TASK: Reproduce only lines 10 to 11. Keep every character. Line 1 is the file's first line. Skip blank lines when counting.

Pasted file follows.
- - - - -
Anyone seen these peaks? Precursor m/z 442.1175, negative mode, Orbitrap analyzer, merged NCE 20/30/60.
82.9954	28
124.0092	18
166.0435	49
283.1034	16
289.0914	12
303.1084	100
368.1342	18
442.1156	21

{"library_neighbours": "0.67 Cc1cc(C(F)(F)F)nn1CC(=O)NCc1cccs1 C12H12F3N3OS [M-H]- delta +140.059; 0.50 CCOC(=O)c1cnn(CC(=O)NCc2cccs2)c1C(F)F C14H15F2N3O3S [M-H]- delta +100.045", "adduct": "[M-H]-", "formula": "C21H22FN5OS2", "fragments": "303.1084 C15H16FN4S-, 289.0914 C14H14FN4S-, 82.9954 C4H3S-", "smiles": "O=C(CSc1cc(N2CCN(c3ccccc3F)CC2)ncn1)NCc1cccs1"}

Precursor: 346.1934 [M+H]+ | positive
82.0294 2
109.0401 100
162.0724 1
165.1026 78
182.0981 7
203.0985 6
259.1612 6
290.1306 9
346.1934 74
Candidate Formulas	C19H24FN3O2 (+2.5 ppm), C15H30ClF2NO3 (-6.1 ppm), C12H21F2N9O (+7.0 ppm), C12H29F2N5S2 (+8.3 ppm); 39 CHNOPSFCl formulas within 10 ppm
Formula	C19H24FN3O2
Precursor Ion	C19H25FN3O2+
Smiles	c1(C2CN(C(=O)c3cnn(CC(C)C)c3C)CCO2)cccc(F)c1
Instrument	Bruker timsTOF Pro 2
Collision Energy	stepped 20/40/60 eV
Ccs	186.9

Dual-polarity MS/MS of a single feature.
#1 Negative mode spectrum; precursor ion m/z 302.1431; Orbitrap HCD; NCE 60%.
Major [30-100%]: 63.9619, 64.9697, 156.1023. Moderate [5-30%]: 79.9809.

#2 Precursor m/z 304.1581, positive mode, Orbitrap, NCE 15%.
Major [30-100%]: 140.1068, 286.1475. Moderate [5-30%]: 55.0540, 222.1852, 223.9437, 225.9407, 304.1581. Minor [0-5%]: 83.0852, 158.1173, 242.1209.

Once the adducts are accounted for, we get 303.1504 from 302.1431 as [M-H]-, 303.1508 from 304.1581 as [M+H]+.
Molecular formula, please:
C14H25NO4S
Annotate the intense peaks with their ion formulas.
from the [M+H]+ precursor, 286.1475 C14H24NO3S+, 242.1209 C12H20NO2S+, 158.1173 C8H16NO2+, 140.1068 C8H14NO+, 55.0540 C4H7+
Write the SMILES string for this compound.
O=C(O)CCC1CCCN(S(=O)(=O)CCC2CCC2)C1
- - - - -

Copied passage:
{"library_neighbours": "0.67 Cc1cc(C(F)(F)F)nn1CC(=O)NCc1cccs1 C12H12F3N3OS [M-H]- delta +140.059; 0.50 CCOC(=O)c1cnn(CC(=O)NCc2cccs2)c1C(F)F C14H15F2N3O3S [M-H]- delta +100.045", "adduct": "[M-H]-", "formula": "C21H22FN5OS2", "fragments": "303.1084 C15H16FN4S-, 289.0914 C14H14FN4S-, 82.9954 C4H3S-", "smiles": "O=C(CSc1cc(N2CCN(c3ccccc3F)CC2)ncn1)NCc1cccs1"}

Precursor: 346.1934 [M+H]+ | positive